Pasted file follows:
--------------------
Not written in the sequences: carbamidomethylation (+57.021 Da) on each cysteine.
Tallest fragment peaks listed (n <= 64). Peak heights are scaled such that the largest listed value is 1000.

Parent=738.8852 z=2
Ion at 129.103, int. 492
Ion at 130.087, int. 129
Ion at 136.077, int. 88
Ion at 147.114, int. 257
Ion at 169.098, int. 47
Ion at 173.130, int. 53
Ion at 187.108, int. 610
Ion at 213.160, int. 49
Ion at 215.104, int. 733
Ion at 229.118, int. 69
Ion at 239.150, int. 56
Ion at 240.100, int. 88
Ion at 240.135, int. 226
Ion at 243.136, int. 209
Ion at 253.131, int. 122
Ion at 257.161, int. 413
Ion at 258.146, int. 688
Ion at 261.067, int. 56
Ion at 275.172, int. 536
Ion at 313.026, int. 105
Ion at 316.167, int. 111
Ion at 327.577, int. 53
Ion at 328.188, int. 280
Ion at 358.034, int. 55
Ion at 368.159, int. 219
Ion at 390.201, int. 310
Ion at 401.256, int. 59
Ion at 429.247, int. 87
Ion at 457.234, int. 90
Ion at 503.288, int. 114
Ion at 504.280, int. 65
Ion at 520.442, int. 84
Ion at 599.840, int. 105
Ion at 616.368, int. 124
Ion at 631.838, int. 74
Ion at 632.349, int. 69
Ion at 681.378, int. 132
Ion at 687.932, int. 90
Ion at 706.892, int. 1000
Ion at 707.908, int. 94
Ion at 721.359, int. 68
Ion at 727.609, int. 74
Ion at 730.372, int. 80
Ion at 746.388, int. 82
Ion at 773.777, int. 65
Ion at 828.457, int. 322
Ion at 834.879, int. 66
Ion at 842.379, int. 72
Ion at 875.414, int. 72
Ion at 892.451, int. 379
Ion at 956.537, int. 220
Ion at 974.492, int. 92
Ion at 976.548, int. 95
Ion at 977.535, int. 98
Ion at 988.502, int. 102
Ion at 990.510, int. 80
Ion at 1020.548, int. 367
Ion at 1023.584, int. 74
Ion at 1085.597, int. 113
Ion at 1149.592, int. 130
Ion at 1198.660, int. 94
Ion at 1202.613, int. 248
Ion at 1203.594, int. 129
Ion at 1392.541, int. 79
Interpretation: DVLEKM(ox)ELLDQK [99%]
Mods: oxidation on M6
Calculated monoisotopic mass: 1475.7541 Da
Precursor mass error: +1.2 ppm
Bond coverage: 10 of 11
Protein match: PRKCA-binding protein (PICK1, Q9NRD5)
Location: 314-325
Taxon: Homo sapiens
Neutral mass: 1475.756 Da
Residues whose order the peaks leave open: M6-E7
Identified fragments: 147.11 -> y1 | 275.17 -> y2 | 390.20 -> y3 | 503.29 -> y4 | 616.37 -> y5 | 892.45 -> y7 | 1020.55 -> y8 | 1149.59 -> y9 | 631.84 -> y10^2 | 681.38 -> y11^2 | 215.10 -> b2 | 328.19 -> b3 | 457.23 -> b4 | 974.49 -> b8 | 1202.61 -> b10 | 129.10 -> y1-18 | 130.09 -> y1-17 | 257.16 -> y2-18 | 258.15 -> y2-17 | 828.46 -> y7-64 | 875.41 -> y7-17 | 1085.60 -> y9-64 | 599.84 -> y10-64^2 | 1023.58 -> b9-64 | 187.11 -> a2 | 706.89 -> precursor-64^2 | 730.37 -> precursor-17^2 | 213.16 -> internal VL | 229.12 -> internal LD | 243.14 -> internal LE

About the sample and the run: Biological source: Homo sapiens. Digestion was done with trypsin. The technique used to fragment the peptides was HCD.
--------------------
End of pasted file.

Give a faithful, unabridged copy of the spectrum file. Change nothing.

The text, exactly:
Not written in the sequences: carbamidomethylation (+57.021 Da) on each cysteine.
Tallest fragment peaks listed (n <= 64). Peak heights are scaled such that the largest listed value is 1000.

Parent=738.8852 z=2
Ion at 129.103, int. 492
Ion at 130.087, int. 129
Ion at 136.077, int. 88
Ion at 147.114, int. 257
Ion at 169.098, int. 47
Ion at 173.130, int. 53
Ion at 187.108, int. 610
Ion at 213.160, int. 49
Ion at 215.104, int. 733
Ion at 229.118, int. 69
Ion at 239.150, int. 56
Ion at 240.100, int. 88
Ion at 240.135, int. 226
Ion at 243.136, int. 209
Ion at 253.131, int. 122
Ion at 257.161, int. 413
Ion at 258.146, int. 688
Ion at 261.067, int. 56
Ion at 275.172, int. 536
Ion at 313.026, int. 105
Ion at 316.167, int. 111
Ion at 327.577, int. 53
Ion at 328.188, int. 280
Ion at 358.034, int. 55
Ion at 368.159, int. 219
Ion at 390.201, int. 310
Ion at 401.256, int. 59
Ion at 429.247, int. 87
Ion at 457.234, int. 90
Ion at 503.288, int. 114
Ion at 504.280, int. 65
Ion at 520.442, int. 84
Ion at 599.840, int. 105
Ion at 616.368, int. 124
Ion at 631.838, int. 74
Ion at 632.349, int. 69
Ion at 681.378, int. 132
Ion at 687.932, int. 90
Ion at 706.892, int. 1000
Ion at 707.908, int. 94
Ion at 721.359, int. 68
Ion at 727.609, int. 74
Ion at 730.372, int. 80
Ion at 746.388, int. 82
Ion at 773.777, int. 65
Ion at 828.457, int. 322
Ion at 834.879, int. 66
Ion at 842.379, int. 72
Ion at 875.414, int. 72
Ion at 892.451, int. 379
Ion at 956.537, int. 220
Ion at 974.492, int. 92
Ion at 976.548, int. 95
Ion at 977.535, int. 98
Ion at 988.502, int. 102
Ion at 990.510, int. 80
Ion at 1020.548, int. 367
Ion at 1023.584, int. 74
Ion at 1085.597, int. 113
Ion at 1149.592, int. 130
Ion at 1198.660, int. 94
Ion at 1202.613, int. 248
Ion at 1203.594, int. 129
Ion at 1392.541, int. 79
Interpretation: DVLEKM(ox)ELLDQK [99%]
Mods: oxidation on M6
Calculated monoisotopic mass: 1475.7541 Da
Precursor mass error: +1.2 ppm
Bond coverage: 10 of 11
Protein match: PRKCA-binding protein (PICK1, Q9NRD5)
Location: 314-325
Taxon: Homo sapiens
Neutral mass: 1475.756 Da
Residues whose order the peaks leave open: M6-E7
Identified fragments: 147.11 -> y1 | 275.17 -> y2 | 390.20 -> y3 | 503.29 -> y4 | 616.37 -> y5 | 892.45 -> y7 | 1020.55 -> y8 | 1149.59 -> y9 | 631.84 -> y10^2 | 681.38 -> y11^2 | 215.10 -> b2 | 328.19 -> b3 | 457.23 -> b4 | 974.49 -> b8 | 1202.61 -> b10 | 129.10 -> y1-18 | 130.09 -> y1-17 | 257.16 -> y2-18 | 258.15 -> y2-17 | 828.46 -> y7-64 | 875.41 -> y7-17 | 1085.60 -> y9-64 | 599.84 -> y10-64^2 | 1023.58 -> b9-64 | 187.11 -> a2 | 706.89 -> precursor-64^2 | 730.37 -> precursor-17^2 | 213.16 -> internal VL | 229.12 -> internal LD | 243.14 -> internal LE

About the sample and the run: Biological source: Homo sapiens. Digestion was done with trypsin. The technique used to fragment the peptides was HCD.